Laboratory 11: Molecular Compounds and Lewis Structures Introduction Laboratory 11: Molecular Compounds and Lewis Structures Molecular compounds are formed by sharing electrons between non-metal atoms. A useful theory for understanding the formation of molecular

More information

Chem. 1A Exam. 3 Review Problems CSUS/F2008

Chem. 1A Exam. 3 Review Problems CSUS/F2008 Chem 1A Exam 3 Review Problems CSUS/F2008 The exam problems will betaken from your HW, Lecture, Lab and this review There will be more multiple choice questions on this exam than in the past exams As always,

More information

!"#$%&'()(!*+,-./0(1* (

!#$%&'()(!*+,-./0(1* ( (!"#$%&'()(!*+,-./0(1*-.23-.4( ( ( (!"#"$%&'()$*%#+,'(-(.+/&/*+,%&(01"2+34$5( 6%#+,"(!/$75#38+(92+41( CHAPTER 4: molecules Learning Objectives:! Define covalent bonding and difference between it and ionic

More information

Chem1028/ (Please note that you have to attend lectures to complete this set of notes please use your molecular model kits.

Chem1028/ (Please note that you have to attend lectures to complete this set of notes please use your molecular model kits. Chem1028/9 2012 MOLECULAR GEOMETRIES AND BONDING THEORIES (Please note that you have to attend lectures to complete this set of notes please use your molecular model kits.) Mrs Meirim / Room C103 1 BONDING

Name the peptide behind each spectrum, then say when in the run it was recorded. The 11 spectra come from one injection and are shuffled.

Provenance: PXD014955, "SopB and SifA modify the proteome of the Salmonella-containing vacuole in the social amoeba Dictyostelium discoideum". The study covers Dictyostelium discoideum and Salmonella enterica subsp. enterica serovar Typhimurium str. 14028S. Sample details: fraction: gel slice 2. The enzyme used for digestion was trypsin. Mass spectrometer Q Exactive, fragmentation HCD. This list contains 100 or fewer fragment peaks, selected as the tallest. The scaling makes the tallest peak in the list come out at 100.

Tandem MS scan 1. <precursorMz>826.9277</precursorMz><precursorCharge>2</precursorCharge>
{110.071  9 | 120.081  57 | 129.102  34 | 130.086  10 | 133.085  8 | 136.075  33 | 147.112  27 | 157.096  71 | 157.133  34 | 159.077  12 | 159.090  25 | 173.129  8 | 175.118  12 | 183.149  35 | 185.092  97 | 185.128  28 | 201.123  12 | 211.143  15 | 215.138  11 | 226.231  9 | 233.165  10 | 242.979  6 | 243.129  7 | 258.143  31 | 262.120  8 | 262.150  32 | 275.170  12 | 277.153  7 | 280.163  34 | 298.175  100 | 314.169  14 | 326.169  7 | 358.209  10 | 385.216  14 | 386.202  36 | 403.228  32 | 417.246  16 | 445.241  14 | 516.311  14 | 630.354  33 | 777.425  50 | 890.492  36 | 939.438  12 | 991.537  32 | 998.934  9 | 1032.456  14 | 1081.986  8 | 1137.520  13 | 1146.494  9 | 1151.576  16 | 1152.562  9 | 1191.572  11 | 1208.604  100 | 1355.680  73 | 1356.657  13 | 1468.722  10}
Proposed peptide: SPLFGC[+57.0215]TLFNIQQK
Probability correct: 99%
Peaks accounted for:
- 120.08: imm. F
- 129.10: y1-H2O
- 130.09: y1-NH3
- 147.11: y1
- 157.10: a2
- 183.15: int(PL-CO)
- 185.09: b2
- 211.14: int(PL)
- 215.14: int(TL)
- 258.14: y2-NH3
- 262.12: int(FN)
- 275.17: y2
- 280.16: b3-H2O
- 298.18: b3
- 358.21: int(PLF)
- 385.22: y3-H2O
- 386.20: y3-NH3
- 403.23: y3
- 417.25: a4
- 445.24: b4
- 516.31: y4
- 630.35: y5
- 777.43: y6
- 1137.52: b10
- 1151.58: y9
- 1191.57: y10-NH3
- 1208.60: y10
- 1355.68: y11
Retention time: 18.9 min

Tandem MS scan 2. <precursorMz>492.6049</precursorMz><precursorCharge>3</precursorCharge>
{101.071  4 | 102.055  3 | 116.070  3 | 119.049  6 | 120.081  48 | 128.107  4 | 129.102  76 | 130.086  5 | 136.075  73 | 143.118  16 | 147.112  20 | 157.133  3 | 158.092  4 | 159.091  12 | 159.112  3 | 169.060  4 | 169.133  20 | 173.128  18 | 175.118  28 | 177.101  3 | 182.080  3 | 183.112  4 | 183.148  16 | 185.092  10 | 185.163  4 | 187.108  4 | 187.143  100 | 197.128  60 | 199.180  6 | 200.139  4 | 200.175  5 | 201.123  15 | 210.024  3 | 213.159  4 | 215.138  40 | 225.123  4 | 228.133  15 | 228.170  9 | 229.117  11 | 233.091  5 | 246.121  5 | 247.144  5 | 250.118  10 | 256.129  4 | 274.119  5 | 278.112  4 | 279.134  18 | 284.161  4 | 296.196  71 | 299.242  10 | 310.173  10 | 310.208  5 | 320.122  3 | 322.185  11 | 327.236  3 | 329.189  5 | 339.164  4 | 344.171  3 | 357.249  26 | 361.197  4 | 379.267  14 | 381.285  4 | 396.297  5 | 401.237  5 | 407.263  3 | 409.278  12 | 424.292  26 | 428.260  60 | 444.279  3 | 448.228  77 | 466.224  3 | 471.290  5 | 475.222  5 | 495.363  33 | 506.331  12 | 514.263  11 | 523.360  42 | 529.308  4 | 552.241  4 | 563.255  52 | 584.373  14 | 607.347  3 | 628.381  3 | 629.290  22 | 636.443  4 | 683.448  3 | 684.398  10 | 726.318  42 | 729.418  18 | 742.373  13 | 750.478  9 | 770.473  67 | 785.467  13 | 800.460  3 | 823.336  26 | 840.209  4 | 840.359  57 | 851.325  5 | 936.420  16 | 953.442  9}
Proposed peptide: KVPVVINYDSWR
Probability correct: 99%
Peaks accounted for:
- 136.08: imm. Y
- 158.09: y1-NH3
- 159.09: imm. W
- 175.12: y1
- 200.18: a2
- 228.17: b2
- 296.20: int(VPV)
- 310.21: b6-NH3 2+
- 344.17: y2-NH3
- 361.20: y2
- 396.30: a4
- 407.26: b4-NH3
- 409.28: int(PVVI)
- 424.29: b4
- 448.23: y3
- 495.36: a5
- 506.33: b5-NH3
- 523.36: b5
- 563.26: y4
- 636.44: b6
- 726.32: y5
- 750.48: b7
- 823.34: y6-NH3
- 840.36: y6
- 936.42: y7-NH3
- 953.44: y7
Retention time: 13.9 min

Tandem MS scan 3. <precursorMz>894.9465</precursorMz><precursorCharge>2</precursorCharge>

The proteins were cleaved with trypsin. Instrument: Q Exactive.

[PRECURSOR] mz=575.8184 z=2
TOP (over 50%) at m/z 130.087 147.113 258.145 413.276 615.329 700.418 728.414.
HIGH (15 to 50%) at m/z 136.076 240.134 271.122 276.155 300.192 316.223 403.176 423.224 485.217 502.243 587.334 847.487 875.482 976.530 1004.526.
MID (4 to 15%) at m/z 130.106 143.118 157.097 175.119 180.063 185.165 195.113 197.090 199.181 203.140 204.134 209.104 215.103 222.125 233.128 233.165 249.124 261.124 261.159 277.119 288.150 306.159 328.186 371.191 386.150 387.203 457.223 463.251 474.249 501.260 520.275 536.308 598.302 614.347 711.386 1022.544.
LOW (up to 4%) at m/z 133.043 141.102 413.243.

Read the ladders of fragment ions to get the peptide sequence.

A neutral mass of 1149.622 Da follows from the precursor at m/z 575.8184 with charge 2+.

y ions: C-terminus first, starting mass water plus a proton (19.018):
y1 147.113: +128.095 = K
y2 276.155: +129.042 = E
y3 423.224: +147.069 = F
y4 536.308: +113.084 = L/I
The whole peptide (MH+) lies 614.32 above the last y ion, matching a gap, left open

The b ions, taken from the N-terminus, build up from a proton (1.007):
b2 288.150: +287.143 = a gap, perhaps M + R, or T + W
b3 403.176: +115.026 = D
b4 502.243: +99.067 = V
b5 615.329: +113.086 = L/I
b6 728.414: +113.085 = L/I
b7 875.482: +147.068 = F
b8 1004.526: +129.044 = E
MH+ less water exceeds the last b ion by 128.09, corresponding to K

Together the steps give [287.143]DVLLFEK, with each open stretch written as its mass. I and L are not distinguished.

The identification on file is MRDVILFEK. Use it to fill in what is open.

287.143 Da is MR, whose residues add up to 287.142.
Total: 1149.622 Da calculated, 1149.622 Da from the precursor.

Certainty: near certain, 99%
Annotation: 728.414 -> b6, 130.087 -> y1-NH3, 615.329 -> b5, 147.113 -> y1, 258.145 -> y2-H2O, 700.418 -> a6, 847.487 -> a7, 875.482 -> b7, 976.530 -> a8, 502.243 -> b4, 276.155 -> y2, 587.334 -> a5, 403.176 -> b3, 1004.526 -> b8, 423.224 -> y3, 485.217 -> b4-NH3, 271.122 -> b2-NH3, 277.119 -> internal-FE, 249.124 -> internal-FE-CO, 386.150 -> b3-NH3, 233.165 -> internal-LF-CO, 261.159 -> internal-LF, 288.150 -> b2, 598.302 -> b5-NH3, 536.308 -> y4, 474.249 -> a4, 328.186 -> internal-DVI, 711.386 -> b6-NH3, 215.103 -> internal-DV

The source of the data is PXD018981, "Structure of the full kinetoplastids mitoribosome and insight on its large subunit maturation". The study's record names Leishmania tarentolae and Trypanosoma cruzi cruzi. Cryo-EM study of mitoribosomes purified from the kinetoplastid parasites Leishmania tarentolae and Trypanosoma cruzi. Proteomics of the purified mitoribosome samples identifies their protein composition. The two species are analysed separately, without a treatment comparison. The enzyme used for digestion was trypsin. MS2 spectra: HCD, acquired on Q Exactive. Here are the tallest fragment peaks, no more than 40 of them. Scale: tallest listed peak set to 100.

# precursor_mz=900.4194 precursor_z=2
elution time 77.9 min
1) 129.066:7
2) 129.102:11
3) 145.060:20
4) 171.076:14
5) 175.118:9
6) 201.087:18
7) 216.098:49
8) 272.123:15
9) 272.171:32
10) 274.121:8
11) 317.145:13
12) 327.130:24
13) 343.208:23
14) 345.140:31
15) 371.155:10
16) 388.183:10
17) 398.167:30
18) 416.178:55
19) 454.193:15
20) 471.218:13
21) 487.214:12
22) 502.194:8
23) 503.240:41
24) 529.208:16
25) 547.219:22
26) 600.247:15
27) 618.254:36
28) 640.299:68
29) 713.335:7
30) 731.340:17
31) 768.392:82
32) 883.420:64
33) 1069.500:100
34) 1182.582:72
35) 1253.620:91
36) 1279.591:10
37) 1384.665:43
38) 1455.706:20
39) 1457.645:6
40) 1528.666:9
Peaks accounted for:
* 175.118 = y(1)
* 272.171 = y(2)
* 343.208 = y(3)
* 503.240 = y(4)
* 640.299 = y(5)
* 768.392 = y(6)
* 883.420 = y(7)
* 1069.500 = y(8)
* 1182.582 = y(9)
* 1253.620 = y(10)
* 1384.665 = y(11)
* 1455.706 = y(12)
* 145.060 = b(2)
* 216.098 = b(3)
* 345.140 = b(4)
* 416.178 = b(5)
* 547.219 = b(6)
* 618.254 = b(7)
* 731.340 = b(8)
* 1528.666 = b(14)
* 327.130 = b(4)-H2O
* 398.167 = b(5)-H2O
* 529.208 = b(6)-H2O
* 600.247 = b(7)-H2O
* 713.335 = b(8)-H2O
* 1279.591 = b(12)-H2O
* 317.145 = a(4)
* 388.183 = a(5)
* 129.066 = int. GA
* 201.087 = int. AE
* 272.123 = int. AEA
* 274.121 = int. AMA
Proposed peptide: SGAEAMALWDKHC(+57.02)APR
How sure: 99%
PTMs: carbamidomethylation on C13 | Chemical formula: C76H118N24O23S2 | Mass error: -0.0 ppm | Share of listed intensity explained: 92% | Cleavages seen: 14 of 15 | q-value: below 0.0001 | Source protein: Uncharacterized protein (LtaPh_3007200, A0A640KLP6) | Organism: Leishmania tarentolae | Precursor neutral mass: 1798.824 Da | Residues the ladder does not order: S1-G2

More information

EXPERIMENT 17 : Lewis Dot Structure / VSEPR Theory

EXPERIMENT 17 : Lewis Dot Structure / VSEPR Theory EXPERIMENT 17 : Lewis Dot Structure / VSEPR Theory Materials: Molecular Model Kit INTRODUCTION Although it has recently become possible to image molecules and even atoms using a high-resolution microscope,

More information

Chapter 9 Chemical Bonding II: Molecular Geometry and Bonding Theories. Copyright McGraw-Hill

Chapter 9 Chemical Bonding II: Molecular Geometry and Bonding Theories. Copyright McGraw-Hill Chapter 9 Chemical Bonding II: Molecular Geometry and Bonding Theories 1 9.1 Molecular Geometry Molecular geometry is the threedimensional shape of a molecule. CCl 4 Geometry can be predicted using Lewis

More information

Self Assessment_Ochem I

Self Assessment_Ochem I UTID: 2013 Objective Test Section Identify the choice that best completes the statement or answers the question. There is only one correct answer; please carefully bubble your choice on the scantron sheet.

More information

EXPERIMENT - 1. Molecular Geometry- Lewis Dot structures

EXPERIMENT - 1. Molecular Geometry- Lewis Dot structures EXPERIMENT - 1 Molecular Geometry- Lewis Dot structures INTRODUCTION Although it has recently become possible to image molecules and even atoms using a high-resolution microscope, most of our information

More information

Molecular Geometry and Chemical Bonding Theory